BEARS



Are sasquatches merely misidentified bears?

Many wildlife biologists and mammalogists have suggested that that eyewitnesses who had claimed to have seen a sasquatch may actually have been looking at a bear on its hind legs and misidentifying it.

The problem with this explanation occurs when experienced outdoors workers such as forestry workers, hunters, trappers, prospectors and commercial fishermen—experience outdoor people who know bears—observe a sasquatch. People like them, who may have seen dozens or even hundreds of bears know that, whatever they observed, it was not a bear. And, on this subject they may be better eyewitnesses than doctors, lawyers, and even law enforcement officers.

Although the resemblance of an upright bear to a sasquatch is only superficial, the desire of wildlife biologists to explain sasquatch reports as those of misidentified bears is understandable. North American mammal field guides do not yet include the sasquatch as North American mammal. The authority of these published mammal field guides is a very powerful force in shaping the opinion that, if the sasquatch were indeed an “extant” (or real) animal. it would have been included by now.

One of the major contributions of my books (in my opinion) is the inclusion of the field guide-type illustration of a sasquatch by Wendy Dyck. She drew a generic sasquatch for comparison with that of an upright black bear and the illustrations are placed on facing pages for comparison. These drawings appeared as figures 3 and 4 in North America's Great Ape: the Sasquatch and as figures 13.1 and 13.2 in the recently published 2010 book, The Discovery of the Sasquatch: Reconciling Culture, History, and Science in the Discovery Process:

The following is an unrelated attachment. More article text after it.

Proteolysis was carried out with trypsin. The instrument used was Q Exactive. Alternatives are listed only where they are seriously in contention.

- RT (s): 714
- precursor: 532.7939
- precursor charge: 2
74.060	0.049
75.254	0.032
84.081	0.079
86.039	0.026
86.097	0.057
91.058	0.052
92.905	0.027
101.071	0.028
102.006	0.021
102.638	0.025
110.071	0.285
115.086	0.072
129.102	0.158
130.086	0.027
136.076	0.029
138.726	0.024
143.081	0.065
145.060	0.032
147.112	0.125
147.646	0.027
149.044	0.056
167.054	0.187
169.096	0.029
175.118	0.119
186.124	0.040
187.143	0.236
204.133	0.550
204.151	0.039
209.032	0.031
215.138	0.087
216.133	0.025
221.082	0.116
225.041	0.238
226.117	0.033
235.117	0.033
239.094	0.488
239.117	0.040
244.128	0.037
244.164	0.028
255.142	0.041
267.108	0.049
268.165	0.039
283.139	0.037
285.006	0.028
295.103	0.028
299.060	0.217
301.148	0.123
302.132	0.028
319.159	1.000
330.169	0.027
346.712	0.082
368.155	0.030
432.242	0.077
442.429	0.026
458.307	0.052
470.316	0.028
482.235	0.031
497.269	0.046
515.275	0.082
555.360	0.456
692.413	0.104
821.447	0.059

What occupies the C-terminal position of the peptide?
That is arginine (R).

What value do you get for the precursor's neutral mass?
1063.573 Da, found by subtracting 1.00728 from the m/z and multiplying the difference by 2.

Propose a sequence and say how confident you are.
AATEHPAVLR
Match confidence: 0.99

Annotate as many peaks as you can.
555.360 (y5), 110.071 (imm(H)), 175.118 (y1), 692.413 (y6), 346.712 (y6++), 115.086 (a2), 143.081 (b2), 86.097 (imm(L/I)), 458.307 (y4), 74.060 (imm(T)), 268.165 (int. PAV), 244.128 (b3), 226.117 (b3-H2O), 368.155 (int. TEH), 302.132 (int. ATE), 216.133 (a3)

Figures 3 and 4 from North America's Great Ape: the Sasquatch


The prominent, “squarish” shoulders of the sasquatch differ from the sloping, tapered shoulders of bears and of all other mammals excepting the great apes and humans. It is these shoulders, and the upright stance and gait which gives the sasquatch such a human-like appearance.

When such illustrations become available, otherwise inexplicable reports begin to make sense, since the flat face of the sasquatch is indeed at variance with the prominent snout of the bear. Had observers of a sasquatch been presented with this alternative to an upright bear, they would at least have had the option of choosing it, rather than be forced to conclude that they must have seen "a flat-faced bear" or "a bear with its nose shot off." An experienced British Columbia prospector who observed a sasquatch in 1965 stated: "I don't know what it was but I know what it wasn't. And it wasn't a bear."

Most North American-educated wildlife biologists have had little or no exposure to the biology of the great apes. The result of this omission is that, to most North American biologists, reports of an animal resembling an upright gorilla throwing stones, beating its chest, breaking branches, and vocalizing loudly may appear so unlikely as to not make sense. As a result, reports of such behavior may be discounted and remain unfiled. Had North American biologists been more exposed to the primatological literature pertaining to the great apes of Africa and Asia—and more cognizant of the anatomy and behavior of those species—they might have been much more open to sasquatch reports. The tendency of wildlife professionals to treat sasquatch reports as reports of misidentified bears may actually attest to our ignorance of great ape anatomy and behavior.

Sasquatch tracks may be a similar situation. Published field guides of animal tracks do not include those of the sasquatch. As result, many wildlife biologists have suggested that that reports of sasquatch tracks are those of bears, the hind foot of which does include a heel and the track of which is a plantigrade track like that of the human and sasquatch foot. Bear tracks in soft substrates such as mud or wet sand, however, include claw marks and are not easily mistaken for the large, humanlike tracks of the sasquatch.

In fact, bear tracks in soft substrates such as mud or wet sand always include claw marks and are not easily mistaken for the large, humanlike tracks of the sasquatch.

Left: Grizzly bear tracks (Courtesy Tony Hamilton, Fish and Wildlife Branch, BC Ministry of Environment, Lands and Parks.)
Right: Sasquatch track. (Credit: anonymous Vancouver Island, BC deer hunter)